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Standing Committee on Health and Ageing
22/06/2012
Dementia: early diagnosis and intervention

KELIN, Dr Katarina, Medical Fellow, Eli Lilly Australia Pty Ltd

MISKEL, Mr Chris, General Manager, Australia and New Zealand, Eli Lilly Australia Pty Ltd

[12:50]

CHAIR: I welcome witnesses from Eli Lilly Australia Pty Ltd. Although the committee does not require you to speak under oath, you should understand that these hearings are formal proceedings of the Commonwealth parliament. Giving false or misleading evidence is a serious matter and may be regarded as a contempt of parliament. I invite you to make a brief opening statement.

Mr Miskel : We thank the committee for the invitation to come and spend time with you today. We very much appreciate it. For those of you who are not familiar with Eli Lilly, we are a global research based company, having grown from a simple company founded in 1876. We opened operations here in Australia in 1960. We provide medicines to patients around the world to treat cancer, mental illness issues, diabetes, osteoporosis, men's health and heart disease. We have an extensive research and development program and we are currently investigating close to 70 different potential treatments in autoimmune conditions and in some of the same conditions where we already have products, such as cancer, diabetes, depression and a range of other disorders.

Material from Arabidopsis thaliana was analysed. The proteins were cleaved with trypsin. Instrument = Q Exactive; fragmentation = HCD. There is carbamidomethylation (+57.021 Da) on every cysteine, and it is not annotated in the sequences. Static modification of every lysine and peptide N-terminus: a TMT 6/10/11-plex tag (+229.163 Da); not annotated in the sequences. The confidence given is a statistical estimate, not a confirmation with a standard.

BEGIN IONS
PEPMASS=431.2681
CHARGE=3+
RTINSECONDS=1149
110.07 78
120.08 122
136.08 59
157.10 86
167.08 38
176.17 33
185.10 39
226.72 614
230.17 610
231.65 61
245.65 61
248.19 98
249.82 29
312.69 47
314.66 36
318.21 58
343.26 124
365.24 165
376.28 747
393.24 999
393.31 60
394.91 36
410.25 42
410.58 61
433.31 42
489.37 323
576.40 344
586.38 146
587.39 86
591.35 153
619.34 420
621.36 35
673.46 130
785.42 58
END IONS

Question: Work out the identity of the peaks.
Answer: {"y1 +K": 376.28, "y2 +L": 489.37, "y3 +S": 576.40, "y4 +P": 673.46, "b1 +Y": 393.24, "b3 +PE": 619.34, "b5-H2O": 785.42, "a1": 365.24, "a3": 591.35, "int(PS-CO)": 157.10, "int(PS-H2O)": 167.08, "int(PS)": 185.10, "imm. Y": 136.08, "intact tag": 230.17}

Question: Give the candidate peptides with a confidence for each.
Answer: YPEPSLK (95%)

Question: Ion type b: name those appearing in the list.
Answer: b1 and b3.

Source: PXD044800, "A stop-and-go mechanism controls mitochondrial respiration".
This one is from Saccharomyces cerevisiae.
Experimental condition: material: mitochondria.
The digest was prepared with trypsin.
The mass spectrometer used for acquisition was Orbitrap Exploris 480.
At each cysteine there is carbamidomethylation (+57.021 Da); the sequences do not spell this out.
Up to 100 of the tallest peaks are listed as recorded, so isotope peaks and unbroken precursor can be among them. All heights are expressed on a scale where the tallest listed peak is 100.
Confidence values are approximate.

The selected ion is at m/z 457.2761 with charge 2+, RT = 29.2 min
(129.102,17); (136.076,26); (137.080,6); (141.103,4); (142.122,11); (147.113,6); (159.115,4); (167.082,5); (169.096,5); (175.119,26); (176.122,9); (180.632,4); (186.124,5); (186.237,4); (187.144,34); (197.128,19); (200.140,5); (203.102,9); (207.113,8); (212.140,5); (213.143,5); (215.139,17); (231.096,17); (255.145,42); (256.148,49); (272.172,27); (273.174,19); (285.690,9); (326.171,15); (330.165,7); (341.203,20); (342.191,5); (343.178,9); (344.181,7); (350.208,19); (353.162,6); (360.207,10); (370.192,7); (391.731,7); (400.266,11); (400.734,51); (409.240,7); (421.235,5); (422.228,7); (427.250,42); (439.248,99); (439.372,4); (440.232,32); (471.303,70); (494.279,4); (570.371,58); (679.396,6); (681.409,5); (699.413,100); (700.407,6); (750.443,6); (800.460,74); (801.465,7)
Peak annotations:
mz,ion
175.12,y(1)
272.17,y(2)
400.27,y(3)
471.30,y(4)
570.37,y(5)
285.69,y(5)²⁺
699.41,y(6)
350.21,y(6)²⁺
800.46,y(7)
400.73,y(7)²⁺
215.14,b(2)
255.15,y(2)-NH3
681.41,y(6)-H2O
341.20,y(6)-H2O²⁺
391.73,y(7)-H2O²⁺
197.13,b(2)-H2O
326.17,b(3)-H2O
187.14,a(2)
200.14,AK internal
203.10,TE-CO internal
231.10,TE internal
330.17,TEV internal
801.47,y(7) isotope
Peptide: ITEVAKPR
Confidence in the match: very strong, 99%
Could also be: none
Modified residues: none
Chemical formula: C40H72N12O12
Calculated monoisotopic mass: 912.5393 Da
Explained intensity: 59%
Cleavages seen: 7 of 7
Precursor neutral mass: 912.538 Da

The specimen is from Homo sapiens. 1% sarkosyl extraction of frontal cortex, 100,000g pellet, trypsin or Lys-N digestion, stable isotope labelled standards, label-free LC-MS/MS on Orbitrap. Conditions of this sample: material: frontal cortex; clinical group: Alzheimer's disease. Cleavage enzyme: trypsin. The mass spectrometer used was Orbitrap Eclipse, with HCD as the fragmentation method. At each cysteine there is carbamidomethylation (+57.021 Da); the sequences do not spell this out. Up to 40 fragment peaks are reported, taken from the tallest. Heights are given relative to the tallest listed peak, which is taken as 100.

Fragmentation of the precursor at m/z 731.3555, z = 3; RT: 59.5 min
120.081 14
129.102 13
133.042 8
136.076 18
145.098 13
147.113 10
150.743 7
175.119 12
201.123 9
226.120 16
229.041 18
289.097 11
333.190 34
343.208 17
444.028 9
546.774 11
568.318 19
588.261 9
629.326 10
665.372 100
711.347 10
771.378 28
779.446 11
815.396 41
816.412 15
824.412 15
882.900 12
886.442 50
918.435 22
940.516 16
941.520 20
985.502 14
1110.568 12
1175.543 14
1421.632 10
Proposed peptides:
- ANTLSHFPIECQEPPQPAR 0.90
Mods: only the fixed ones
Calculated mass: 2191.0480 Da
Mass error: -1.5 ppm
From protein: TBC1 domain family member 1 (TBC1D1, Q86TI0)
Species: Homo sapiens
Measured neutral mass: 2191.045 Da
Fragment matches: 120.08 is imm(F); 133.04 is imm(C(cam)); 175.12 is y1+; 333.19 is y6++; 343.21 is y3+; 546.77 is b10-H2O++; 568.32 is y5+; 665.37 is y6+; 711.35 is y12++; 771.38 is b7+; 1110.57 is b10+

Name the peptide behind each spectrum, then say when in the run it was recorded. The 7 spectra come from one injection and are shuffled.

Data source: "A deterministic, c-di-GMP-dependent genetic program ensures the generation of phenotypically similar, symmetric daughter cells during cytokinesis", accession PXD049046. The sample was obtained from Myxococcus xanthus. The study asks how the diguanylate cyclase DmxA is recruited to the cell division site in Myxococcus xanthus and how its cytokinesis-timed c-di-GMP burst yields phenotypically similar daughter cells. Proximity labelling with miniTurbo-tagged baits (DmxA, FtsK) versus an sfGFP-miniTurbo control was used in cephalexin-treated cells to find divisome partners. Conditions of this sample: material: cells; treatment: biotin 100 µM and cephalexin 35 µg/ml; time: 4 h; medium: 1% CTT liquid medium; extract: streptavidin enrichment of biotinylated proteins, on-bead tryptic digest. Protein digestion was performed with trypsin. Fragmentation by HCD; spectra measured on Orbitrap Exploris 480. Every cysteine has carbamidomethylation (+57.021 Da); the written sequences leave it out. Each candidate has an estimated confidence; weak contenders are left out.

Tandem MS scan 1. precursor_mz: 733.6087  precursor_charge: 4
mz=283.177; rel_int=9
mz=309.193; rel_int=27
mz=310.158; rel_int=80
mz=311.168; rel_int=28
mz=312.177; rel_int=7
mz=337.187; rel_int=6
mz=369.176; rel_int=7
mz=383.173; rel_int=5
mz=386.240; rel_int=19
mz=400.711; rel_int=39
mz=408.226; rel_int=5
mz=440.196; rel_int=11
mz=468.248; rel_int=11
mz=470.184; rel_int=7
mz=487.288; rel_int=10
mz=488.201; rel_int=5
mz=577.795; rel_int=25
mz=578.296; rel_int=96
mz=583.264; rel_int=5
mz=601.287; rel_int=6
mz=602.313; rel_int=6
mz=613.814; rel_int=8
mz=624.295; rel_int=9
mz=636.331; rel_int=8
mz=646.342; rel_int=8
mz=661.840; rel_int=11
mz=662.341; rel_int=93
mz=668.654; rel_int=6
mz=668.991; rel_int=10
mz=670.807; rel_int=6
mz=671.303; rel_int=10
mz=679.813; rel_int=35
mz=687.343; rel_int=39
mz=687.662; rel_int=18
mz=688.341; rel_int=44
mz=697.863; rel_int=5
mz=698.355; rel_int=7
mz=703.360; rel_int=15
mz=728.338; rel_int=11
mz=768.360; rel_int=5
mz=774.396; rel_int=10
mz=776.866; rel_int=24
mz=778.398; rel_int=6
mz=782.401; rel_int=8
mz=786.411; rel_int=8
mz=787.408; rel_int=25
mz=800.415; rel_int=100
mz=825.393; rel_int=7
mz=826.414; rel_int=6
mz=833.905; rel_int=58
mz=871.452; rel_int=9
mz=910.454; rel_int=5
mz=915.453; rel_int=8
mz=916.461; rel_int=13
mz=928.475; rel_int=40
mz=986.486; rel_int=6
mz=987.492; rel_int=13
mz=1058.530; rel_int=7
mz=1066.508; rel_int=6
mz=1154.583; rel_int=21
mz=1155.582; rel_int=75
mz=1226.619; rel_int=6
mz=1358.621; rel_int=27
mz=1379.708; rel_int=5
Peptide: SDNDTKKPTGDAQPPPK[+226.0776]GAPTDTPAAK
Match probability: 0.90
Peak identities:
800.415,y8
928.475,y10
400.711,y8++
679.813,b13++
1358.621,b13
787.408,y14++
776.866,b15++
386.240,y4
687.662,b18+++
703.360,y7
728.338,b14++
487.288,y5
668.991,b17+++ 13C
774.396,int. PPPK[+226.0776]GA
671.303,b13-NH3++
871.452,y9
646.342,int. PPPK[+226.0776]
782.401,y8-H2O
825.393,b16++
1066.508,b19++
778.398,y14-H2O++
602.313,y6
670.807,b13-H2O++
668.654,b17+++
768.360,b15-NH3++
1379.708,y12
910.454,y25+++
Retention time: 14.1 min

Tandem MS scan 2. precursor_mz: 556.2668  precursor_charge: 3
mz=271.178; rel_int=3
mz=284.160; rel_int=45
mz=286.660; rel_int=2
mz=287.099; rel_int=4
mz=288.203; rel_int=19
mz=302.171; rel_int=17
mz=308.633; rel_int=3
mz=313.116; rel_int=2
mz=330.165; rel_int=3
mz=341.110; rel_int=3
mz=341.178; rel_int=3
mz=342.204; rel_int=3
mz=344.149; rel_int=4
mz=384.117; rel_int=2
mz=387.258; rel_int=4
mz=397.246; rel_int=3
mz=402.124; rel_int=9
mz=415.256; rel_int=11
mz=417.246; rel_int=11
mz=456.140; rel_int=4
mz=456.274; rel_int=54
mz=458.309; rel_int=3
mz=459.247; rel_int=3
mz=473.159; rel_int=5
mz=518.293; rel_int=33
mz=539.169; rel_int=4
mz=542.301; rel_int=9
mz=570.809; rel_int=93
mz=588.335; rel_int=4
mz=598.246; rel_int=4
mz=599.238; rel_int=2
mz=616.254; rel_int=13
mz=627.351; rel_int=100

The decision by the committee to inquire into dementia and particularly early diagnosis and intervention is very welcome. I do not doubt that the committee will have heard very much about the likely significant growth of the incidence of dementia, including the most common form, which is Alzheimer's disease. The onset of symptoms indicating dementia presents many difficult choices. The various forms of dementia are often hard to diagnose, and levels of knowledge concerning the subject vary from doctor to doctor. The motivation to diagnose dementias in the absence of treatment which addresses the disease as opposed to the symptoms also varies between doctors. There is also a question as to the motivation to be diagnosed in those circumstances.